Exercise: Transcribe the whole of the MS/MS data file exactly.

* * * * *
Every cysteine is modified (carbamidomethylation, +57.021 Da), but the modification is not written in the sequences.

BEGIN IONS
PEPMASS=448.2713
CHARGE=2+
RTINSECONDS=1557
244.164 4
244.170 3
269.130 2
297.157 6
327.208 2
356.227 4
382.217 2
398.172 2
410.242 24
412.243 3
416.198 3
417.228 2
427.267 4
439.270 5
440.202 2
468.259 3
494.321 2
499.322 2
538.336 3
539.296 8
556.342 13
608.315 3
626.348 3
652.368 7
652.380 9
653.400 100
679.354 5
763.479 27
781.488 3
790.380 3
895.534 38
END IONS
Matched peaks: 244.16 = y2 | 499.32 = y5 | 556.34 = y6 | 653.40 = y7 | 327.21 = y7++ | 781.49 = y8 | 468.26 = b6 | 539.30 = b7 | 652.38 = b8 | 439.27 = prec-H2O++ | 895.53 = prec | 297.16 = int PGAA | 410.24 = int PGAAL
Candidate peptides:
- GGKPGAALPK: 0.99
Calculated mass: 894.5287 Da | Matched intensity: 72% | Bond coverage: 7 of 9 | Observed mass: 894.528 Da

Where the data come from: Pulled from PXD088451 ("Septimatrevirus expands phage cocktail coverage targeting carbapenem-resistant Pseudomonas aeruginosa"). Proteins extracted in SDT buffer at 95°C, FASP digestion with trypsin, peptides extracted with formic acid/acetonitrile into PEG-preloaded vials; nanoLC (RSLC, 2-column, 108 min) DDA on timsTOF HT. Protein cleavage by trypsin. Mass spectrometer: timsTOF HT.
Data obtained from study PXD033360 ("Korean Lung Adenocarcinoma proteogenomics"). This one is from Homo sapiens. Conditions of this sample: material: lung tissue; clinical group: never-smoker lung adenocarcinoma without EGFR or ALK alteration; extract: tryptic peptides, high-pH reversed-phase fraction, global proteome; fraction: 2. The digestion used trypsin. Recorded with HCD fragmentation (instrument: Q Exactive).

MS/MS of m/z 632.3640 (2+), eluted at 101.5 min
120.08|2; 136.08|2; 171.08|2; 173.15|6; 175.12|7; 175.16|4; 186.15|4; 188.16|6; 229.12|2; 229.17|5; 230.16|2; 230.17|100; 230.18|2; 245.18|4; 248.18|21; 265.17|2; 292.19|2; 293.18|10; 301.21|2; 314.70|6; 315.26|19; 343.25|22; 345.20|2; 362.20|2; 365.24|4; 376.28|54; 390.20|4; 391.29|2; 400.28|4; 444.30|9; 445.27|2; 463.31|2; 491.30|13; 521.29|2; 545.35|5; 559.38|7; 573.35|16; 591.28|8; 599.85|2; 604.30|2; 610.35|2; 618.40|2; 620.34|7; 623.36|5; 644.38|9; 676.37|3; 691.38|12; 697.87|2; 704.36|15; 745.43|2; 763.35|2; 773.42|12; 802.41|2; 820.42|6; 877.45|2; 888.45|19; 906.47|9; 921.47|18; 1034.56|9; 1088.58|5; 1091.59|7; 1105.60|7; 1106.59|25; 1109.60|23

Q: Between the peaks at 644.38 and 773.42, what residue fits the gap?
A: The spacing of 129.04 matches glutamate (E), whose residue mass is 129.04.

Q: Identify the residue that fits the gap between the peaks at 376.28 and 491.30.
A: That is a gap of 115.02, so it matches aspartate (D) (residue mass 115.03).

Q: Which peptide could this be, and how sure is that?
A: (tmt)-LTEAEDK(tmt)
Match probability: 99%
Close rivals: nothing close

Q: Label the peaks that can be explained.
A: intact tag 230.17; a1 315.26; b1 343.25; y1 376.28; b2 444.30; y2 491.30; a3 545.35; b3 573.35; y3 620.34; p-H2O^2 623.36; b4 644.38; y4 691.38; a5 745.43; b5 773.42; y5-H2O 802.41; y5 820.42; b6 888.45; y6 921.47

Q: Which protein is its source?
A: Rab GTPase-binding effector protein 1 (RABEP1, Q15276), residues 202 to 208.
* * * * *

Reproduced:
Every cysteine is modified (carbamidomethylation, +57.021 Da), but the modification is not written in the sequences.

BEGIN IONS
PEPMASS=448.2713
CHARGE=2+
RTINSECONDS=1557
244.164 4
244.170 3
269.130 2
297.157 6
327.208 2
356.227 4
382.217 2
398.172 2
410.242 24
412.243 3
416.198 3
417.228 2
427.267 4
439.270 5
440.202 2
468.259 3
494.321 2
499.322 2
538.336 3
539.296 8
556.342 13
608.315 3
626.348 3
652.368 7
652.380 9
653.400 100
679.354 5
763.479 27
781.488 3
790.380 3
895.534 38
END IONS
Matched peaks: 244.16 = y2 | 499.32 = y5 | 556.34 = y6 | 653.40 = y7 | 327.21 = y7++ | 781.49 = y8 | 468.26 = b6 | 539.30 = b7 | 652.38 = b8 | 439.27 = prec-H2O++ | 895.53 = prec | 297.16 = int PGAA | 410.24 = int PGAAL
Candidate peptides:
- GGKPGAALPK: 0.99
Calculated mass: 894.5287 Da | Matched intensity: 72% | Bond coverage: 7 of 9 | Observed mass: 894.528 Da

Where the data come from: Pulled from PXD088451 ("Septimatrevirus expands phage cocktail coverage targeting carbapenem-resistant Pseudomonas aeruginosa"). Proteins extracted in SDT buffer at 95°C, FASP digestion with trypsin, peptides extracted with formic acid/acetonitrile into PEG-preloaded vials; nanoLC (RSLC, 2-column, 108 min) DDA on timsTOF HT. Protein cleavage by trypsin. Mass spectrometer: timsTOF HT.
Data obtained from study PXD033360 ("Korean Lung Adenocarcinoma proteogenomics"). This one is from Homo sapiens. Conditions of this sample: material: lung tissue; clinical group: never-smoker lung adenocarcinoma without EGFR or ALK alteration; extract: tryptic peptides, high-pH reversed-phase fraction, global proteome; fraction: 2. The digestion used trypsin. Recorded with HCD fragmentation (instrument: Q Exactive).

MS/MS of m/z 632.3640 (2+), eluted at 101.5 min
120.08|2; 136.08|2; 171.08|2; 173.15|6; 175.12|7; 175.16|4; 186.15|4; 188.16|6; 229.12|2; 229.17|5; 230.16|2; 230.17|100; 230.18|2; 245.18|4; 248.18|21; 265.17|2; 292.19|2; 293.18|10; 301.21|2; 314.70|6; 315.26|19; 343.25|22; 345.20|2; 362.20|2; 365.24|4; 376.28|54; 390.20|4; 391.29|2; 400.28|4; 444.30|9; 445.27|2; 463.31|2; 491.30|13; 521.29|2; 545.35|5; 559.38|7; 573.35|16; 591.28|8; 599.85|2; 604.30|2; 610.35|2; 618.40|2; 620.34|7; 623.36|5; 644.38|9; 676.37|3; 691.38|12; 697.87|2; 704.36|15; 745.43|2; 763.35|2; 773.42|12; 802.41|2; 820.42|6; 877.45|2; 888.45|19; 906.47|9; 921.47|18; 1034.56|9; 1088.58|5; 1091.59|7; 1105.60|7; 1106.59|25; 1109.60|23

Q: Between the peaks at 644.38 and 773.42, what residue fits the gap?
A: The spacing of 129.04 matches glutamate (E), whose residue mass is 129.04.

Q: Identify the residue that fits the gap between the peaks at 376.28 and 491.30.
A: That is a gap of 115.02, so it matches aspartate (D) (residue mass 115.03).

Q: Which peptide could this be, and how sure is that?
A: (tmt)-LTEAEDK(tmt)
Match probability: 99%
Close rivals: nothing close

Q: Label the peaks that can be explained.
A: intact tag 230.17; a1 315.26; b1 343.25; y1 376.28; b2 444.30; y2 491.30; a3 545.35; b3 573.35; y3 620.34; p-H2O^2 623.36; b4 644.38; y4 691.38; a5 745.43; b5 773.42; y5-H2O 802.41; y5 820.42; b6 888.45; y6 921.47

Q: Which protein is its source?
A: Rab GTPase-binding effector protein 1 (RABEP1, Q15276), residues 202 to 208.